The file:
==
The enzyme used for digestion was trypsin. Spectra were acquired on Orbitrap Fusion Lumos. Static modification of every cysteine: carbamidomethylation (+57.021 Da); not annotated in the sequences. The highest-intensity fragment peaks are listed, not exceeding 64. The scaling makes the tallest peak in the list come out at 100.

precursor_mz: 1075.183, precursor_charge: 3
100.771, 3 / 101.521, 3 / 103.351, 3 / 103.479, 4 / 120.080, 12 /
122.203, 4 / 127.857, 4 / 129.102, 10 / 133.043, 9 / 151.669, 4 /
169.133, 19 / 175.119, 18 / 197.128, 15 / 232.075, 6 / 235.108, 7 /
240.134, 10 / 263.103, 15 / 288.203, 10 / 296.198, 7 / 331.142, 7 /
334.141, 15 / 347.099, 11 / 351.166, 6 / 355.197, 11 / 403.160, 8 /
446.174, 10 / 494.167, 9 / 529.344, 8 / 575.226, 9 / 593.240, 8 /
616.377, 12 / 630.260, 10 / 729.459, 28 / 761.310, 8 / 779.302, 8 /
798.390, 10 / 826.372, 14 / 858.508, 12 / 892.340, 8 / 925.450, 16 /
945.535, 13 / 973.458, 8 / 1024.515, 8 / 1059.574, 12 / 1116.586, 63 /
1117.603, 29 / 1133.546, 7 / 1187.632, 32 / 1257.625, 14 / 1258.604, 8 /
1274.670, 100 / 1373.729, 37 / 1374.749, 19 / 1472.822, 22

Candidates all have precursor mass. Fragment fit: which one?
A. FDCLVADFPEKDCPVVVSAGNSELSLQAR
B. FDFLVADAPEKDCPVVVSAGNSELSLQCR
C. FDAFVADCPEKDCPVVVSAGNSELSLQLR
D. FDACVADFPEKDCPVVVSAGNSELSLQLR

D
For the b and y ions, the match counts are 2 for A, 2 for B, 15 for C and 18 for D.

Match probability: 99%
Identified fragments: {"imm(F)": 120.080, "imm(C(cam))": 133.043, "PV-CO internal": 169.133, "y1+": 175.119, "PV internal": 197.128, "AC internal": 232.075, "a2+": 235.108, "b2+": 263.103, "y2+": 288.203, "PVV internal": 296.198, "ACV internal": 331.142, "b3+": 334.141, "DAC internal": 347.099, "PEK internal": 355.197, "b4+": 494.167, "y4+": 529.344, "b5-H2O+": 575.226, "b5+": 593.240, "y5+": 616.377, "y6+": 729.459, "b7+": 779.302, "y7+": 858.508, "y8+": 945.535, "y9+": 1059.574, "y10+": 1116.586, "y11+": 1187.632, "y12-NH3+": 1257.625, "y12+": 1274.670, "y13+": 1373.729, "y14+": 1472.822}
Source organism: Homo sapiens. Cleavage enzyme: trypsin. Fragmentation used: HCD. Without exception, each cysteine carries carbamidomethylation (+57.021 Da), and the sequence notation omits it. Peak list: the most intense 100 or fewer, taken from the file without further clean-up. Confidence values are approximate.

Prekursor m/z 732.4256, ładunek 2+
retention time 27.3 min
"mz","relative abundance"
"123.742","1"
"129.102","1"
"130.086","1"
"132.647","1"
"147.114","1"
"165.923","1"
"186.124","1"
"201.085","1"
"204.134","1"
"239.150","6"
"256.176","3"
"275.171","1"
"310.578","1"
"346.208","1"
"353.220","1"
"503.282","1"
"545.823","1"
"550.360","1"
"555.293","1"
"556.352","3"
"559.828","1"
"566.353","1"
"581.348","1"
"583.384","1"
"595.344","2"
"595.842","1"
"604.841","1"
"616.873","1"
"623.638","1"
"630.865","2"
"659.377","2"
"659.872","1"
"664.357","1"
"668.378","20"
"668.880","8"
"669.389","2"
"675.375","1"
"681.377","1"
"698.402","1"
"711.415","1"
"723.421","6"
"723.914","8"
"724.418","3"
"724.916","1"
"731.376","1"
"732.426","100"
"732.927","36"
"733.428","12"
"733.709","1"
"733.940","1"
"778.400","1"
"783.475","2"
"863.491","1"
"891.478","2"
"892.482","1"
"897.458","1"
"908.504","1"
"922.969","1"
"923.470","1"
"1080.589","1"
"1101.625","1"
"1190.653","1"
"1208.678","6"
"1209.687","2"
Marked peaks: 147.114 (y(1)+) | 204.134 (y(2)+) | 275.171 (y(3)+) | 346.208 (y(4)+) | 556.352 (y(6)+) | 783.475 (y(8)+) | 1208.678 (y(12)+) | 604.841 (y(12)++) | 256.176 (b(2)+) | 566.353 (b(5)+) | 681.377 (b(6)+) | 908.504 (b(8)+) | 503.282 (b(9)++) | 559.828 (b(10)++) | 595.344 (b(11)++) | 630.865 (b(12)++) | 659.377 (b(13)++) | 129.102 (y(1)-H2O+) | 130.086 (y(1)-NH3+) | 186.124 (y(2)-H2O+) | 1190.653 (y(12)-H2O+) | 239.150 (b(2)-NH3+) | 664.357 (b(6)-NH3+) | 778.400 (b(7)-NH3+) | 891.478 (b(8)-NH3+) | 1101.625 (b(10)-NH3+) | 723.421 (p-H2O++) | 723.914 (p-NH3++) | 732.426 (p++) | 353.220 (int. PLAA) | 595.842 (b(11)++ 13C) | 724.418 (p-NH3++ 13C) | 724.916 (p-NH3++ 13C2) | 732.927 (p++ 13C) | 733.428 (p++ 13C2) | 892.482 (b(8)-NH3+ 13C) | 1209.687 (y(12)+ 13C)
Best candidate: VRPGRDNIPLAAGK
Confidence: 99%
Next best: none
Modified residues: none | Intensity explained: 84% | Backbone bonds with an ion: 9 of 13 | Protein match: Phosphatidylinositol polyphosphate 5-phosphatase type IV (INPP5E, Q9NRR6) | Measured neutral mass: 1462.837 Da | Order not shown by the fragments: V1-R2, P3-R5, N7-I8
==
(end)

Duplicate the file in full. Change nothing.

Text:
The enzyme used for digestion was trypsin. Spectra were acquired on Orbitrap Fusion Lumos. Static modification of every cysteine: carbamidomethylation (+57.021 Da); not annotated in the sequences. The highest-intensity fragment peaks are listed, not exceeding 64. The scaling makes the tallest peak in the list come out at 100.

precursor_mz: 1075.183, precursor_charge: 3
100.771, 3 / 101.521, 3 / 103.351, 3 / 103.479, 4 / 120.080, 12 /
122.203, 4 / 127.857, 4 / 129.102, 10 / 133.043, 9 / 151.669, 4 /
169.133, 19 / 175.119, 18 / 197.128, 15 / 232.075, 6 / 235.108, 7 /
240.134, 10 / 263.103, 15 / 288.203, 10 / 296.198, 7 / 331.142, 7 /
334.141, 15 / 347.099, 11 / 351.166, 6 / 355.197, 11 / 403.160, 8 /
446.174, 10 / 494.167, 9 / 529.344, 8 / 575.226, 9 / 593.240, 8 /
616.377, 12 / 630.260, 10 / 729.459, 28 / 761.310, 8 / 779.302, 8 /
798.390, 10 / 826.372, 14 / 858.508, 12 / 892.340, 8 / 925.450, 16 /
945.535, 13 / 973.458, 8 / 1024.515, 8 / 1059.574, 12 / 1116.586, 63 /
1117.603, 29 / 1133.546, 7 / 1187.632, 32 / 1257.625, 14 / 1258.604, 8 /
1274.670, 100 / 1373.729, 37 / 1374.749, 19 / 1472.822, 22

Candidates all have precursor mass. Fragment fit: which one?
A. FDCLVADFPEKDCPVVVSAGNSELSLQAR
B. FDFLVADAPEKDCPVVVSAGNSELSLQCR
C. FDAFVADCPEKDCPVVVSAGNSELSLQLR
D. FDACVADFPEKDCPVVVSAGNSELSLQLR

D
For the b and y ions, the match counts are 2 for A, 2 for B, 15 for C and 18 for D.

Match probability: 99%
Identified fragments: {"imm(F)": 120.080, "imm(C(cam))": 133.043, "PV-CO internal": 169.133, "y1+": 175.119, "PV internal": 197.128, "AC internal": 232.075, "a2+": 235.108, "b2+": 263.103, "y2+": 288.203, "PVV internal": 296.198, "ACV internal": 331.142, "b3+": 334.141, "DAC internal": 347.099, "PEK internal": 355.197, "b4+": 494.167, "y4+": 529.344, "b5-H2O+": 575.226, "b5+": 593.240, "y5+": 616.377, "y6+": 729.459, "b7+": 779.302, "y7+": 858.508, "y8+": 945.535, "y9+": 1059.574, "y10+": 1116.586, "y11+": 1187.632, "y12-NH3+": 1257.625, "y12+": 1274.670, "y13+": 1373.729, "y14+": 1472.822}
Source organism: Homo sapiens. Cleavage enzyme: trypsin. Fragmentation used: HCD. Without exception, each cysteine carries carbamidomethylation (+57.021 Da), and the sequence notation omits it. Peak list: the most intense 100 or fewer, taken from the file without further clean-up. Confidence values are approximate.

Prekursor m/z 732.4256, ładunek 2+
retention time 27.3 min
"mz","relative abundance"
"123.742","1"
"129.102","1"
"130.086","1"
"132.647","1"
"147.114","1"
"165.923","1"
"186.124","1"
"201.085","1"
"204.134","1"
"239.150","6"
"256.176","3"
"275.171","1"
"310.578","1"
"346.208","1"
"353.220","1"
"503.282","1"
"545.823","1"
"550.360","1"
"555.293","1"
"556.352","3"
"559.828","1"
"566.353","1"
"581.348","1"
"583.384","1"
"595.344","2"
"595.842","1"
"604.841","1"
"616.873","1"
"623.638","1"
"630.865","2"
"659.377","2"
"659.872","1"
"664.357","1"
"668.378","20"
"668.880","8"
"669.389","2"
"675.375","1"
"681.377","1"
"698.402","1"
"711.415","1"
"723.421","6"
"723.914","8"
"724.418","3"
"724.916","1"
"731.376","1"
"732.426","100"
"732.927","36"
"733.428","12"
"733.709","1"
"733.940","1"
"778.400","1"
"783.475","2"
"863.491","1"
"891.478","2"
"892.482","1"
"897.458","1"
"908.504","1"
"922.969","1"
"923.470","1"
"1080.589","1"
"1101.625","1"
"1190.653","1"
"1208.678","6"
"1209.687","2"
Marked peaks: 147.114 (y(1)+) | 204.134 (y(2)+) | 275.171 (y(3)+) | 346.208 (y(4)+) | 556.352 (y(6)+) | 783.475 (y(8)+) | 1208.678 (y(12)+) | 604.841 (y(12)++) | 256.176 (b(2)+) | 566.353 (b(5)+) | 681.377 (b(6)+) | 908.504 (b(8)+) | 503.282 (b(9)++) | 559.828 (b(10)++) | 595.344 (b(11)++) | 630.865 (b(12)++) | 659.377 (b(13)++) | 129.102 (y(1)-H2O+) | 130.086 (y(1)-NH3+) | 186.124 (y(2)-H2O+) | 1190.653 (y(12)-H2O+) | 239.150 (b(2)-NH3+) | 664.357 (b(6)-NH3+) | 778.400 (b(7)-NH3+) | 891.478 (b(8)-NH3+) | 1101.625 (b(10)-NH3+) | 723.421 (p-H2O++) | 723.914 (p-NH3++) | 732.426 (p++) | 353.220 (int. PLAA) | 595.842 (b(11)++ 13C) | 724.418 (p-NH3++ 13C) | 724.916 (p-NH3++ 13C2) | 732.927 (p++ 13C) | 733.428 (p++ 13C2) | 892.482 (b(8)-NH3+ 13C) | 1209.687 (y(12)+ 13C)
Best candidate: VRPGRDNIPLAAGK
Confidence: 99%
Next best: none
Modified residues: none | Intensity explained: 84% | Backbone bonds with an ion: 9 of 13 | Protein match: Phosphatidylinositol polyphosphate 5-phosphatase type IV (INPP5E, Q9NRR6) | Measured neutral mass: 1462.837 Da | Order not shown by the fragments: V1-R2, P3-R5, N7-I8